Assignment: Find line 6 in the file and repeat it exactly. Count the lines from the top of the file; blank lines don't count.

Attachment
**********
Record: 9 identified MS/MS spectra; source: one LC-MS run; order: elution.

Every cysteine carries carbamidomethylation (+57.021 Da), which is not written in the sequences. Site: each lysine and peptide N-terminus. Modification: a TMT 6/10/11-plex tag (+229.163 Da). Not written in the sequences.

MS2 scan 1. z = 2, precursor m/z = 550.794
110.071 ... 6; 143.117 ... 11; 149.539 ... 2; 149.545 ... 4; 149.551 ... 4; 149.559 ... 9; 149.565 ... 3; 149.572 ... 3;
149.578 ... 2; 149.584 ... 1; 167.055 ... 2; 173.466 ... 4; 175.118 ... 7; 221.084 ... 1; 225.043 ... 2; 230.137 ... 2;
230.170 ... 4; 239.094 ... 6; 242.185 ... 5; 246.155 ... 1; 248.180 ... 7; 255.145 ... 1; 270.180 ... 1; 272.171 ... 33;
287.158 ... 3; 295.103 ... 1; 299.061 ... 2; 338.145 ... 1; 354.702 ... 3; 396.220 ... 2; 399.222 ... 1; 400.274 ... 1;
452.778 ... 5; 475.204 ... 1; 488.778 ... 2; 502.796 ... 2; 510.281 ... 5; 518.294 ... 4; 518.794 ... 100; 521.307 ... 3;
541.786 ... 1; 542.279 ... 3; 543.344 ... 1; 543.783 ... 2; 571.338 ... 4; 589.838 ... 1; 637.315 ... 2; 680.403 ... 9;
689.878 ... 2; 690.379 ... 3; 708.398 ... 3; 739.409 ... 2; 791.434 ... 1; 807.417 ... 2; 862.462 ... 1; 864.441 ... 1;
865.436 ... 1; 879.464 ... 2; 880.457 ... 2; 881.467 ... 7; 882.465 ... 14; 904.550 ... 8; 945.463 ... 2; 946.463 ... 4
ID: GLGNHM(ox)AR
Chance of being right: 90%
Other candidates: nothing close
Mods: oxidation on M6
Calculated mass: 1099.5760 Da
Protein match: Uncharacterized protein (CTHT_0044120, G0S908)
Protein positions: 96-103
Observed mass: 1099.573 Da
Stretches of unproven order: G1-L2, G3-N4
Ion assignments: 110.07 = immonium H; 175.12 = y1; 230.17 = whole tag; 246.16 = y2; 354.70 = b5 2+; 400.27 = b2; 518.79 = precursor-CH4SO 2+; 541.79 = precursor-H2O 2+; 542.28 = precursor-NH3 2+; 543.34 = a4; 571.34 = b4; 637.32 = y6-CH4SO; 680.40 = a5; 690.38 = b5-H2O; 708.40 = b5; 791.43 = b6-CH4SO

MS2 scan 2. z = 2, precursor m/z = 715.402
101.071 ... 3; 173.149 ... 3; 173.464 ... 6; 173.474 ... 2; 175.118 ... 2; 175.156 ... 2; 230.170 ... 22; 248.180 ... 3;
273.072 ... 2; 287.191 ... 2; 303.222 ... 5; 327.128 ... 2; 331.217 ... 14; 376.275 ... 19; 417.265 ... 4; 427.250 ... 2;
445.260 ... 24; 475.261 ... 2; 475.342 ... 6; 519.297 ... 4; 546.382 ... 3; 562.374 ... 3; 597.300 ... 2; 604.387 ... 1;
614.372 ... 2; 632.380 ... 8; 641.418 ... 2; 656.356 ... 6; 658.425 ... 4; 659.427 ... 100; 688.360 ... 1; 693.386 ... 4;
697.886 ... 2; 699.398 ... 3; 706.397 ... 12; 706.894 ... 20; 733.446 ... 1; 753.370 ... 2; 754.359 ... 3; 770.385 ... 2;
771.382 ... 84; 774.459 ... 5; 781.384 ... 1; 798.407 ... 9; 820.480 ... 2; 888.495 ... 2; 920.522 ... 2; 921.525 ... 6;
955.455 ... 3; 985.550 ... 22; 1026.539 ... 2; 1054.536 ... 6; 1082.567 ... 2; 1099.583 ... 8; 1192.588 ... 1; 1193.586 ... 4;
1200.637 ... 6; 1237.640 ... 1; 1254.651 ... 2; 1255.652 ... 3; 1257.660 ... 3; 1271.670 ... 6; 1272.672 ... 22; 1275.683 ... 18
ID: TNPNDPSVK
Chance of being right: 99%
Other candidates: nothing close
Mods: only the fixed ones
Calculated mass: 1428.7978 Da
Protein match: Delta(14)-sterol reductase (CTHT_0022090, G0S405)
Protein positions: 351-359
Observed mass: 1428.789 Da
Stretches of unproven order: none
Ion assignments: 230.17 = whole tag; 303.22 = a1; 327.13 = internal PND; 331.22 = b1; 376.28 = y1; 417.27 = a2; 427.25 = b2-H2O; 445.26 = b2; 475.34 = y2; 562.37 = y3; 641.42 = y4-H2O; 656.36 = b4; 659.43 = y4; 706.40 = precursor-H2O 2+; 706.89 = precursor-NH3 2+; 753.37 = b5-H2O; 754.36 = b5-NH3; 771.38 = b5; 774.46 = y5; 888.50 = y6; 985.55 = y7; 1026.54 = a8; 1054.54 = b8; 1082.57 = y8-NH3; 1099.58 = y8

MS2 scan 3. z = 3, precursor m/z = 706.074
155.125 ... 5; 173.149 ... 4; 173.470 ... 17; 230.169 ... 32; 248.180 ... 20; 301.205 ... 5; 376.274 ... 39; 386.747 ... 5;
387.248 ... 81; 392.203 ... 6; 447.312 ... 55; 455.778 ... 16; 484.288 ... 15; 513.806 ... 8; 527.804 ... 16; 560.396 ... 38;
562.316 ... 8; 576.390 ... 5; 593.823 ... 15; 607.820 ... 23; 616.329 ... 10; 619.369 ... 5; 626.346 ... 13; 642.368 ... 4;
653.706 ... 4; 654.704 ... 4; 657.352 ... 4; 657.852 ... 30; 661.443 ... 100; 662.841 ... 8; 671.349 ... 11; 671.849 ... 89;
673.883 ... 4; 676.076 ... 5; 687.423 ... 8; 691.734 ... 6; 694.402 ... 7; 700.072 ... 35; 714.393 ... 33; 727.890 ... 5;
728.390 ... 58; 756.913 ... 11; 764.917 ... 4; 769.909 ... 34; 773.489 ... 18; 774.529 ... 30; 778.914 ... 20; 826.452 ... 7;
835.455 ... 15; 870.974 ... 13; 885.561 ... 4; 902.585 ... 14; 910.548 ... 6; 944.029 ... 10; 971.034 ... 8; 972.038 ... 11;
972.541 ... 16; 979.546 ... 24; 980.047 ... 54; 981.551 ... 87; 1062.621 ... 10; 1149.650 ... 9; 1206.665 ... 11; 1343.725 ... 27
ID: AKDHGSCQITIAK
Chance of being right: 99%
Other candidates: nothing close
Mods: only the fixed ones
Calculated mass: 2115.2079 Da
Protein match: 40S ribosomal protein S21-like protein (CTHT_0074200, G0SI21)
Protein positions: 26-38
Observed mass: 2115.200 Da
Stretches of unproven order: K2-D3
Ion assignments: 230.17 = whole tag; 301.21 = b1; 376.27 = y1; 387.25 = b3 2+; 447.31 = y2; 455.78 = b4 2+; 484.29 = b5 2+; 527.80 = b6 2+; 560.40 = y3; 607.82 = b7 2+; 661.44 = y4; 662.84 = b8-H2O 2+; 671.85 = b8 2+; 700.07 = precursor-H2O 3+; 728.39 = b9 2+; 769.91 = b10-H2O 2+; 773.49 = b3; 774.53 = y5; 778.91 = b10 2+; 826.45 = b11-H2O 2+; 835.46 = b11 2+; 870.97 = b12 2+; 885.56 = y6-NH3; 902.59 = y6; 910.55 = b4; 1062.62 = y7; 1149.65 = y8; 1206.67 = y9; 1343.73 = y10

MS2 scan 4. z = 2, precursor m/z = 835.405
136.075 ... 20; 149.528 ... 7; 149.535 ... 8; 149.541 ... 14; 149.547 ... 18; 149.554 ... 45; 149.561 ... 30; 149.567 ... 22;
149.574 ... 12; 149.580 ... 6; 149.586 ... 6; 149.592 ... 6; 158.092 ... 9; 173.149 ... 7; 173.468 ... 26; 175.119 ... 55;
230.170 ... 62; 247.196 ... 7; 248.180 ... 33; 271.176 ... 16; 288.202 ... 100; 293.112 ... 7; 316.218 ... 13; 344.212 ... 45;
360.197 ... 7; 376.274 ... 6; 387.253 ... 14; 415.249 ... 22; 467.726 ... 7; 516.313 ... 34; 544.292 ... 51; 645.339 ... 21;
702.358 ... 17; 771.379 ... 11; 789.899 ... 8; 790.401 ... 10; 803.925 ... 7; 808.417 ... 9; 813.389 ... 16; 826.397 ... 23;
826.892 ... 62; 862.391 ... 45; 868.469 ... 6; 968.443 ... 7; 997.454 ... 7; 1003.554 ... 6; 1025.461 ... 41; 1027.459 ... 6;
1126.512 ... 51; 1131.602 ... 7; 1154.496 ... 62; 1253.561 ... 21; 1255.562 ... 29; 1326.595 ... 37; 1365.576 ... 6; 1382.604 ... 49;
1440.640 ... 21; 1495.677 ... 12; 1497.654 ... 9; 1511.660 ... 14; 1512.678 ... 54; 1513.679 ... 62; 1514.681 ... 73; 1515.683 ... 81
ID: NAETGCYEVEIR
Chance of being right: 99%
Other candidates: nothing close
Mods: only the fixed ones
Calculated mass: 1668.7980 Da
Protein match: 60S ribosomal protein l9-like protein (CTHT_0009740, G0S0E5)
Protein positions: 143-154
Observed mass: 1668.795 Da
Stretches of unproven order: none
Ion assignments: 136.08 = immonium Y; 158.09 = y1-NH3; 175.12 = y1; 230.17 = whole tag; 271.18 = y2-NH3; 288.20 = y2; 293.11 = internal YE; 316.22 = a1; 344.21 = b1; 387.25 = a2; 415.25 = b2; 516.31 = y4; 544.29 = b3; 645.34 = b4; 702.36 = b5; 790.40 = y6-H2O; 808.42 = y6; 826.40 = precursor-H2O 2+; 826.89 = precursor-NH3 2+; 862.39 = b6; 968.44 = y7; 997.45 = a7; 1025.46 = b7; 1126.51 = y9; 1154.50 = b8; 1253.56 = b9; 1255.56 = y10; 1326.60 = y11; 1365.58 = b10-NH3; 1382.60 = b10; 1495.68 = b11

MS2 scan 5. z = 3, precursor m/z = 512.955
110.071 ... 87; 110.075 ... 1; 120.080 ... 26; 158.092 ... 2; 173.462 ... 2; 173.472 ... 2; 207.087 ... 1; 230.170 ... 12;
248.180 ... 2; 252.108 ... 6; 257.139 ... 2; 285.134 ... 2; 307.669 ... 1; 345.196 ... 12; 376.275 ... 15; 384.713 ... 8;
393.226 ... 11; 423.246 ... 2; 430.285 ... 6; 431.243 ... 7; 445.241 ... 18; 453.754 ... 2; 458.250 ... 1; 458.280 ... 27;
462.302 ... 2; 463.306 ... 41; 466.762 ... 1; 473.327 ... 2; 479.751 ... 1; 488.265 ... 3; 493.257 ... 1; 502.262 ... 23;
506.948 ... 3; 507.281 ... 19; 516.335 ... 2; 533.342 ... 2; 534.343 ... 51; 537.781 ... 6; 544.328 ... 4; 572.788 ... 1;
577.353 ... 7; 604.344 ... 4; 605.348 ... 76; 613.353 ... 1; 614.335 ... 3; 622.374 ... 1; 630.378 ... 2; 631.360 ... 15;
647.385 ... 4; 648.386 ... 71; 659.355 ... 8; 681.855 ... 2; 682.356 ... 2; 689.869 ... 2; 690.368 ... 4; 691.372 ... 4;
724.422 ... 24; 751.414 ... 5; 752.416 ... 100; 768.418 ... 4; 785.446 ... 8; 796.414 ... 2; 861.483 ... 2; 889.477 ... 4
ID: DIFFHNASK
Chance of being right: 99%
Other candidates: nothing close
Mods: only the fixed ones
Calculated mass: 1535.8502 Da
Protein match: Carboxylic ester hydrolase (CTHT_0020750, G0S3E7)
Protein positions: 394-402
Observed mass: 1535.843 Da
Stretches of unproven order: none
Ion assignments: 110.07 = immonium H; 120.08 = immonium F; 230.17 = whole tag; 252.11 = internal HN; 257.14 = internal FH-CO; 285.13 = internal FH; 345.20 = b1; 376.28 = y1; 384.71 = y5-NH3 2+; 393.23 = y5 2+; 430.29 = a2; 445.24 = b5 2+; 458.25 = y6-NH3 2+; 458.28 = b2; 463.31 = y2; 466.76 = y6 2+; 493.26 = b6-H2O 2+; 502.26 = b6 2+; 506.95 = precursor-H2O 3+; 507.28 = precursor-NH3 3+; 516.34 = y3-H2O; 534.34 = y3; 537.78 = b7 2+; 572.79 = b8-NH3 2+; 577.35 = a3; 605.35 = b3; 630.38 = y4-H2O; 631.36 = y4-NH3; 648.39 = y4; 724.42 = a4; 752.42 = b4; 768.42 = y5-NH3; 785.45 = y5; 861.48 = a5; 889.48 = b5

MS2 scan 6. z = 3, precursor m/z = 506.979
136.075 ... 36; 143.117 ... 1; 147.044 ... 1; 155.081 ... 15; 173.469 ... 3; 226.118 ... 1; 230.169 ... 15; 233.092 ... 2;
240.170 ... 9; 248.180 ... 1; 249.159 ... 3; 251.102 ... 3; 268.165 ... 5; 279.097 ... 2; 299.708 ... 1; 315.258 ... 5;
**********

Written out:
230.170 ... 4; 239.094 ... 6; 242.185 ... 5; 246.155 ... 1; 248.180 ... 7; 255.145 ... 1; 270.180 ... 1; 272.171 ... 33;